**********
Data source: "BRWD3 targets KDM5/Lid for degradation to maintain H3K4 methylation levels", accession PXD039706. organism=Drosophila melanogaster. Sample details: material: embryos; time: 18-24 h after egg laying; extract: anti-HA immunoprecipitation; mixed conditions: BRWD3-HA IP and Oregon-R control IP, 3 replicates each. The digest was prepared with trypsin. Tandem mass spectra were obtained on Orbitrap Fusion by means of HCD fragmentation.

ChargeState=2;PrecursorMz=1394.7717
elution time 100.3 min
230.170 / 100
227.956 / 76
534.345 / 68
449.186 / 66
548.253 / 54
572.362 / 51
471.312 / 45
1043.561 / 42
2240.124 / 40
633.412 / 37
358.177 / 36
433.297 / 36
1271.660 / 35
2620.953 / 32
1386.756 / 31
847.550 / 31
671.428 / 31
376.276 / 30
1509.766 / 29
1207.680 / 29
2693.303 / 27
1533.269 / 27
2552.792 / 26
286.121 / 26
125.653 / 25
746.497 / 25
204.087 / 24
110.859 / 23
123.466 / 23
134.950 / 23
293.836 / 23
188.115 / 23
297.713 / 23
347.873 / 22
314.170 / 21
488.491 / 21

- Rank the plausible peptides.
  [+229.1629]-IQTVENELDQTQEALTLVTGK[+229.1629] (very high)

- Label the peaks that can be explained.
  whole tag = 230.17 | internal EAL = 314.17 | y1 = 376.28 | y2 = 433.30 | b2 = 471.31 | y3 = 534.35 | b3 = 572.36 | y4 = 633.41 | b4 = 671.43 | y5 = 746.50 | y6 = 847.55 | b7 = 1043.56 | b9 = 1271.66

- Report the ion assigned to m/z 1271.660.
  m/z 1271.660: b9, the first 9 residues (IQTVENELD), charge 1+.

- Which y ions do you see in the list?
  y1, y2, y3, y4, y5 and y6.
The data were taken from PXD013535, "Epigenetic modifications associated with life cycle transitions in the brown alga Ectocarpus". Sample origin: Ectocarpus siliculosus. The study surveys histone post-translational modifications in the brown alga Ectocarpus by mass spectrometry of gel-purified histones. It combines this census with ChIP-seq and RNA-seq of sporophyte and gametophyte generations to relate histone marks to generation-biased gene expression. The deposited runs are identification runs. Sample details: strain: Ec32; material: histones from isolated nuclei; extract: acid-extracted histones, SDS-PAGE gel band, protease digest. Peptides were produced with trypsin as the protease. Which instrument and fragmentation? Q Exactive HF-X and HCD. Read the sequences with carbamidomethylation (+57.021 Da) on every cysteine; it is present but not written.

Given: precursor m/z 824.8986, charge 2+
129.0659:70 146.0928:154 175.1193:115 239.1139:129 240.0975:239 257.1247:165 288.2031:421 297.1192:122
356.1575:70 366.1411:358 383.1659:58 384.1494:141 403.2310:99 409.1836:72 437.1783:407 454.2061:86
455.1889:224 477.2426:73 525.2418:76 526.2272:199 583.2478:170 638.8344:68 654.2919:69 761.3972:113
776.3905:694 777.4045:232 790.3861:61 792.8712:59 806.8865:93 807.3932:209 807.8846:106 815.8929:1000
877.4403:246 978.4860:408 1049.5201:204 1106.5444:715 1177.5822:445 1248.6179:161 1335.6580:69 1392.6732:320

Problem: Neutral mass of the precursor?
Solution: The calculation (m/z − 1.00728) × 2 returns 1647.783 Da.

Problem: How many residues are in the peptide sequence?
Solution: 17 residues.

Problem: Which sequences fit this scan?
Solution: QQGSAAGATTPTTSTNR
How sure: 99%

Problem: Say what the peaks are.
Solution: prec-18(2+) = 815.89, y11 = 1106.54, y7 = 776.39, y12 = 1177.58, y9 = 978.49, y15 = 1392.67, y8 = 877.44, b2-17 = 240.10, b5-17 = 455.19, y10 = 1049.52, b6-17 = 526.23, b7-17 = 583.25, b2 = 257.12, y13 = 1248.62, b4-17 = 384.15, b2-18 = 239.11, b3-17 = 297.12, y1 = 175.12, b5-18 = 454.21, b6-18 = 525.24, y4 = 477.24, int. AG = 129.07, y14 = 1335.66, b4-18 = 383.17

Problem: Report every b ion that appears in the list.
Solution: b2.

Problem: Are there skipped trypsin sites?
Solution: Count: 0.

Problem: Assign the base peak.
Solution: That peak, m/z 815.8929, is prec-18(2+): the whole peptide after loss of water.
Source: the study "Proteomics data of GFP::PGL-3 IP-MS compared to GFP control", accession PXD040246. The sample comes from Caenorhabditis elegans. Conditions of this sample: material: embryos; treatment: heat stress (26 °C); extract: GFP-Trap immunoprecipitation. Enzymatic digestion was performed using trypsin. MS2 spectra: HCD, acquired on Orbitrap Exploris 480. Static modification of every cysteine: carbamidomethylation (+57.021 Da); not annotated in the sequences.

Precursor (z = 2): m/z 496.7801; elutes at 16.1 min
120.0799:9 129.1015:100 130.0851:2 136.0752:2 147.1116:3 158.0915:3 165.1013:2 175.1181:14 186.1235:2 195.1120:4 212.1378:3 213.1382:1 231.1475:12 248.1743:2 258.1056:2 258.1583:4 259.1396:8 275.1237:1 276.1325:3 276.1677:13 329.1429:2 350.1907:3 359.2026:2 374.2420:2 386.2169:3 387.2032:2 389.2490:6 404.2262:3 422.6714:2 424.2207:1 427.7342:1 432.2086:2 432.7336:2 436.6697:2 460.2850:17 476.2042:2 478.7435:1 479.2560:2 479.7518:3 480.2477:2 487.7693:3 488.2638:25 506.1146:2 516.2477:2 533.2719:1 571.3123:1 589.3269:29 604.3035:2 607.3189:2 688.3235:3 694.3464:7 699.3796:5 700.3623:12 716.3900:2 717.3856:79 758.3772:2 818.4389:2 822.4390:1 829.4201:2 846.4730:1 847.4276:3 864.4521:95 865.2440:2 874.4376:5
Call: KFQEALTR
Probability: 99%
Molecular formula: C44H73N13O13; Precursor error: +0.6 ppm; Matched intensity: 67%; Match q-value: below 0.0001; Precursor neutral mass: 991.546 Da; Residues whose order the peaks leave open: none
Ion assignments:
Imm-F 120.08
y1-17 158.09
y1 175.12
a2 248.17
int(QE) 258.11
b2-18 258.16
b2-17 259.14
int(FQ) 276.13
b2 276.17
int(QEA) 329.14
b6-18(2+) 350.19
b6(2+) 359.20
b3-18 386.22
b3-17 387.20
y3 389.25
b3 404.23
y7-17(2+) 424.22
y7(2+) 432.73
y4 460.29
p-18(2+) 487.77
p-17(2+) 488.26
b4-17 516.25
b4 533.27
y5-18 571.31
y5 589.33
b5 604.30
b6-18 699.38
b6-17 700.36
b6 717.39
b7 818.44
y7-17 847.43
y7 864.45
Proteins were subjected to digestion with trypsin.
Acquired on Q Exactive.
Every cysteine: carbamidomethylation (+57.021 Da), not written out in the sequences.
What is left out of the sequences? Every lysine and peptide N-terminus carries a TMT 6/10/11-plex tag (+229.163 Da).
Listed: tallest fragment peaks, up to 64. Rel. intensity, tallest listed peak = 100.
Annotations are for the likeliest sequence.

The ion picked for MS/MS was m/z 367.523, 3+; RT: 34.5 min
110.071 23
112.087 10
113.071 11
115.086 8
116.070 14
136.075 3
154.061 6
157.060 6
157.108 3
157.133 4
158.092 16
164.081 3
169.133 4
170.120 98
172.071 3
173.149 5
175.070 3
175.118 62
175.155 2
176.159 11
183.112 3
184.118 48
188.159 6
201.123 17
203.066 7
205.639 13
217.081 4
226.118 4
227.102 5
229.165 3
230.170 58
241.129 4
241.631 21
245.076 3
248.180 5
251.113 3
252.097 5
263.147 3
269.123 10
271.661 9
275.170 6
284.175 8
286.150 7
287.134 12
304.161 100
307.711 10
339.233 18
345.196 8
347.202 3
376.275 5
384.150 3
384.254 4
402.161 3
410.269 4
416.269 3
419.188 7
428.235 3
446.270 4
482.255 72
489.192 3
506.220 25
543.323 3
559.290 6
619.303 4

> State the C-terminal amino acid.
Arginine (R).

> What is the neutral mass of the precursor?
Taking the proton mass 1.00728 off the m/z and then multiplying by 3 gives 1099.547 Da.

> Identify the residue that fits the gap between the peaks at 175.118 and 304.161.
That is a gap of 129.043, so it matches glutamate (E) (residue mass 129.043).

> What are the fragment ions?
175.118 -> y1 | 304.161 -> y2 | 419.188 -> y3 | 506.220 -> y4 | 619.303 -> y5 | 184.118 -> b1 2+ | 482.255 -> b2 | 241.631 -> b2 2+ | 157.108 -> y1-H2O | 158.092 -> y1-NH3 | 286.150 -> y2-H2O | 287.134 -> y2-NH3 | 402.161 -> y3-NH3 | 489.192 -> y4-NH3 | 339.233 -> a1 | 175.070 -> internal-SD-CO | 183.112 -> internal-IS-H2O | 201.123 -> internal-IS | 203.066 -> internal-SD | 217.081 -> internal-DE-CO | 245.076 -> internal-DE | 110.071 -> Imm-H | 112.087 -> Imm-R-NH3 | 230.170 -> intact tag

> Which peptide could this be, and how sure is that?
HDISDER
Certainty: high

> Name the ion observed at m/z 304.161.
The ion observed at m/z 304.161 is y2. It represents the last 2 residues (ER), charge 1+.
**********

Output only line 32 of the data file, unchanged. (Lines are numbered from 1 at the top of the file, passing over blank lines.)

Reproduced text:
123.466 / 23